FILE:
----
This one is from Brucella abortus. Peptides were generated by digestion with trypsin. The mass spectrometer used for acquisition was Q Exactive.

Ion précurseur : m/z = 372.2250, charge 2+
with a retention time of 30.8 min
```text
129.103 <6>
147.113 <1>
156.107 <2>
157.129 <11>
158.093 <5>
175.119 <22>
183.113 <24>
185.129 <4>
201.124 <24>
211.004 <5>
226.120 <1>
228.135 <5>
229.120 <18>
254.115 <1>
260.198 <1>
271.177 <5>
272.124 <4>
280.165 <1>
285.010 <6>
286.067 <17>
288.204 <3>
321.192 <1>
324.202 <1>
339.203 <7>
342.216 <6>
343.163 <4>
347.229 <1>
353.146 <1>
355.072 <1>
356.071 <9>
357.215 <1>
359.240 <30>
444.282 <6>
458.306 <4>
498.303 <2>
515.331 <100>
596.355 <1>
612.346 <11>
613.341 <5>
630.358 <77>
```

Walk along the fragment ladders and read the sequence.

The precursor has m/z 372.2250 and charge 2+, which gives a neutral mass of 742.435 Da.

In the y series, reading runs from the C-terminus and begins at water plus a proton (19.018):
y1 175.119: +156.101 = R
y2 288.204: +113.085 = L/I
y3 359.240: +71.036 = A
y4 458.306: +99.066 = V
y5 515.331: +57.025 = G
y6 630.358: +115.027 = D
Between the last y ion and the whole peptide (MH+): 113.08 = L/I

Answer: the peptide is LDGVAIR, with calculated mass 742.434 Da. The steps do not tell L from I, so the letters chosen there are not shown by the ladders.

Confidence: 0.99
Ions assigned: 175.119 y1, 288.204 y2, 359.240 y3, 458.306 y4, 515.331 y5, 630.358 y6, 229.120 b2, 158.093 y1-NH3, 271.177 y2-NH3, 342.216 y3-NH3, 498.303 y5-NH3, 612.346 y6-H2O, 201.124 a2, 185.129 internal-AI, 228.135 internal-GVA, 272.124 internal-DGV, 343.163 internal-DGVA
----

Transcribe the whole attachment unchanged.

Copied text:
This one is from Brucella abortus. Peptides were generated by digestion with trypsin. The mass spectrometer used for acquisition was Q Exactive.

Ion précurseur : m/z = 372.2250, charge 2+
with a retention time of 30.8 min
```text
129.103 <6>
147.113 <1>
156.107 <2>
157.129 <11>
158.093 <5>
175.119 <22>
183.113 <24>
185.129 <4>
201.124 <24>
211.004 <5>
226.120 <1>
228.135 <5>
229.120 <18>
254.115 <1>
260.198 <1>
271.177 <5>
272.124 <4>
280.165 <1>
285.010 <6>
286.067 <17>
288.204 <3>
321.192 <1>
324.202 <1>
339.203 <7>
342.216 <6>
343.163 <4>
347.229 <1>
353.146 <1>
355.072 <1>
356.071 <9>
357.215 <1>
359.240 <30>
444.282 <6>
458.306 <4>
498.303 <2>
515.331 <100>
596.355 <1>
612.346 <11>
613.341 <5>
630.358 <77>
```

Walk along the fragment ladders and read the sequence.

The precursor has m/z 372.2250 and charge 2+, which gives a neutral mass of 742.435 Da.

In the y series, reading runs from the C-terminus and begins at water plus a proton (19.018):
y1 175.119: +156.101 = R
y2 288.204: +113.085 = L/I
y3 359.240: +71.036 = A
y4 458.306: +99.066 = V
y5 515.331: +57.025 = G
y6 630.358: +115.027 = D
Between the last y ion and the whole peptide (MH+): 113.08 = L/I

Answer: the peptide is LDGVAIR, with calculated mass 742.434 Da. The steps do not tell L from I, so the letters chosen there are not shown by the ladders.

Confidence: 0.99
Ions assigned: 175.119 y1, 288.204 y2, 359.240 y3, 458.306 y4, 515.331 y5, 630.358 y6, 229.120 b2, 158.093 y1-NH3, 271.177 y2-NH3, 342.216 y3-NH3, 498.303 y5-NH3, 612.346 y6-H2O, 201.124 a2, 185.129 internal-AI, 228.135 internal-GVA, 272.124 internal-DGV, 343.163 internal-DGVA